Here are the payment types in 2008: It’s almost evenly split between checks and credit cards. However, checks are a larger amount per transaction. No surprise there. Credit cards, this probably illustrates the idea that you guys are paying the maintenance fees by credit card. One important point to make here is when we receive credit, we don’t receive credit card information. If you go online and say you want to pay by credit card, you’re immediately conveyed over to PayPal’s website, so we keep no financial information on our network. Very few wires. Those are hard to track down where they actually came from.

Financial controls: We have a lockbox in place. What this means is you mail us a check, it goes to a P.O. Box so it doesn’t actually go to us. It goes directly to the bank who has an operation right next to a post office. This allows for a quicker crediting of the money. But it also allows us to not have to touch the check at all. We then use the remittance advice to update the books and credit the account. We have a purchase and payments approval system in place. Over a certain amount we need both the treasurer and president to approve a payment or a purchase, under that amount and down to another level we need the presidential approval, and then for lower amounts we need the CEO approval – COO approval. And that leaves an audit trail for when the auditors come in as to why we spent the money and did we have approval. We daily monitor our company accounts. Credit cards seem to have a tendency to have issues. So a couple times this year we’ve had to cancel credit cards because of bogus charges on them. We also monitor our operating account. This is different times, economically. So we’re trying to keep daily track of what’s going on within our accounts, and at the same time, we want to keep the finance committee informed as to what’s going on with our accounts, both operating and investments. We’re in constant communication with both the bank and the investment advisor. And we do this to help the Board perform their prudent-man fiduciary duty.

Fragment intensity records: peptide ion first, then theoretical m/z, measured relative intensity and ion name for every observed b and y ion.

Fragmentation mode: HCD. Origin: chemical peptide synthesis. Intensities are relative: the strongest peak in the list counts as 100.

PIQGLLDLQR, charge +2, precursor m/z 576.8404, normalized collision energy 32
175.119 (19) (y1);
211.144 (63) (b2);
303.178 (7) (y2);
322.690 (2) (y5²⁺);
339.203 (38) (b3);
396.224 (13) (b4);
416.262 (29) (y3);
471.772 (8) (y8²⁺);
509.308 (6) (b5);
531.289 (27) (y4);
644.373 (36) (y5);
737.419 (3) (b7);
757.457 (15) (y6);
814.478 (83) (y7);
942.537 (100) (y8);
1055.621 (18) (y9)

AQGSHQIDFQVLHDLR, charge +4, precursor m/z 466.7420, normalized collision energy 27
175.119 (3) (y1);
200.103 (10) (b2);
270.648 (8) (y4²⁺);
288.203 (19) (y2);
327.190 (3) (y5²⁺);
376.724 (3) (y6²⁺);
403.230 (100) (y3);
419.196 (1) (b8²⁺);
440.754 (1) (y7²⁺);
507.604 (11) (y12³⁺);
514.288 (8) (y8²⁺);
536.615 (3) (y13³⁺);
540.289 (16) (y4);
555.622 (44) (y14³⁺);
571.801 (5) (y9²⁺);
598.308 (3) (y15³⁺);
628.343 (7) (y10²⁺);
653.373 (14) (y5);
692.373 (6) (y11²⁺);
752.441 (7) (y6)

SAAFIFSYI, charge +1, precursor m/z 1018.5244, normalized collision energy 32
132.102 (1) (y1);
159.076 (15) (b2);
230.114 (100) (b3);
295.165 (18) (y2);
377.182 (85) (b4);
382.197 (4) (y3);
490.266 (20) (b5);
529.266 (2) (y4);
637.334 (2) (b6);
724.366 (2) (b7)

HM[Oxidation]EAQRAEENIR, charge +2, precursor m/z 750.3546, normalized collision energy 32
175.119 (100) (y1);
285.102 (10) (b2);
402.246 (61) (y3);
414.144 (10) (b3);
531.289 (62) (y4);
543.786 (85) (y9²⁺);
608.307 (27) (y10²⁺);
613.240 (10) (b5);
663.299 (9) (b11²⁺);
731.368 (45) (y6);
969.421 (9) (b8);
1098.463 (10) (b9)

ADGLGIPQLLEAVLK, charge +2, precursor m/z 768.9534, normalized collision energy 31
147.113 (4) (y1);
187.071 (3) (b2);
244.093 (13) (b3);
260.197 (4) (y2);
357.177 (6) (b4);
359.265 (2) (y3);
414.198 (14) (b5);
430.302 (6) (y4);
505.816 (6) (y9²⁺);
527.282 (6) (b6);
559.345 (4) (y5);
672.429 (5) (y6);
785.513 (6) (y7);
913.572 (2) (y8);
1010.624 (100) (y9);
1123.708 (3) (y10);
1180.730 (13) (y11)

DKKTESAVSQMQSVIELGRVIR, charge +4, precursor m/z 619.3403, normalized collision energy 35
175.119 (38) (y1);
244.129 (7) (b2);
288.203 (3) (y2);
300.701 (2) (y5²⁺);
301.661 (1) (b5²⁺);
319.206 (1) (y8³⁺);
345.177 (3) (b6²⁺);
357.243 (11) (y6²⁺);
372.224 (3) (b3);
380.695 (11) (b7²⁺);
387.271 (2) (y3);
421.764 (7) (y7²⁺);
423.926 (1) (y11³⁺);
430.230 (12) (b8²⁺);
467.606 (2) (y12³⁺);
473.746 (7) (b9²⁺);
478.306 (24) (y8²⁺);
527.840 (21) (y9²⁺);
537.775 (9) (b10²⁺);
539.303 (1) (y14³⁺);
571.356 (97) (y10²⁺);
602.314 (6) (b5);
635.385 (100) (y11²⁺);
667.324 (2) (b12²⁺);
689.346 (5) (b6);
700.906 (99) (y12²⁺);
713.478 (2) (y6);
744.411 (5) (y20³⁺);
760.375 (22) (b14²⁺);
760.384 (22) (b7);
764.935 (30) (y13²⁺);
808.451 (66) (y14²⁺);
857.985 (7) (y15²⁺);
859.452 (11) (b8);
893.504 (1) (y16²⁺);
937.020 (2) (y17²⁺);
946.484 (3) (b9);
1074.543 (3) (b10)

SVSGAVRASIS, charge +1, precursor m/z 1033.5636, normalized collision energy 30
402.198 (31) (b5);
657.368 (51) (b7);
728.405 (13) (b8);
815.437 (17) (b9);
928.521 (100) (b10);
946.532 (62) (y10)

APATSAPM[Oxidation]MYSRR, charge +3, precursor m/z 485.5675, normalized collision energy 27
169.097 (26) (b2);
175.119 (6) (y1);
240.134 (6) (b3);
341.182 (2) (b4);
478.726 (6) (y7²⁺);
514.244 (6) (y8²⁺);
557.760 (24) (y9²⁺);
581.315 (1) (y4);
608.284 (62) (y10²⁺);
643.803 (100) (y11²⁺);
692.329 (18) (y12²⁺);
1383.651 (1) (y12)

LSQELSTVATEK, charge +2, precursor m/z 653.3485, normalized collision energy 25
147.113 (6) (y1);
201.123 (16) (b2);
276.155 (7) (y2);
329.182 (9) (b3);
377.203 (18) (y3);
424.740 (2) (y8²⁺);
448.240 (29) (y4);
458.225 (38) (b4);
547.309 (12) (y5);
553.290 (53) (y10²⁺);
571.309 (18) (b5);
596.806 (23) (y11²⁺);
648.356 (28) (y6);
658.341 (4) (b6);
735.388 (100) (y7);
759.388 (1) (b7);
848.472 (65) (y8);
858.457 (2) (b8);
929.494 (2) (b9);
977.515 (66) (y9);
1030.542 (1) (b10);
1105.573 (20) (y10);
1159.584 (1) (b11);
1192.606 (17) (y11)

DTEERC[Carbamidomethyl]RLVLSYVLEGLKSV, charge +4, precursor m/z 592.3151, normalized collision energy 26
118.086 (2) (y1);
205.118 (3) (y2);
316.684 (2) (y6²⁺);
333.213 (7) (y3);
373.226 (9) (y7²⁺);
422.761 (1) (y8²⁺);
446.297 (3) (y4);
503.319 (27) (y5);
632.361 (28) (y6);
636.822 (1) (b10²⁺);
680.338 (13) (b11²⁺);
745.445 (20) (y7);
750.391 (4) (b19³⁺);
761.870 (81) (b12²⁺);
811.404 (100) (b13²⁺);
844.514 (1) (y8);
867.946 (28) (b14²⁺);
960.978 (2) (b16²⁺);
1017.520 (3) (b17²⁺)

In terms of contract with legal, we now have an in-house staff attorney, Cathy Murphy. She helps – she works with outside counsel, Steve. She helps draft and review outsourcing contracts. We are using outsourced resources to help get, to move forward on projects such as engineering. She also reviews the RSA revisions that are proposed to us. We are working on document retention policy. She’s working with Mary K. on that. There are documents that come in for requests that sometimes RSD needs to have her take a look at. And she helps respond. She does some legwork for Steve in terms of responding to subpoenas and preliminary legal work.

And with that, that’s the new addition to the Stratton family; looks like he’s having a good time.

MR. CURRAN: Any question for financial services? No? Thank you.

I’d like to now have Mark Kosters come up and give the engineering report.


MR. KOSTERS: I haven’t been at ARIN all that long. I’ve been there about a year and a half. On that pie chart that Mary K. talked about, I’m kind of on the lower – one of those skinny parts, and so are a few others within engineering.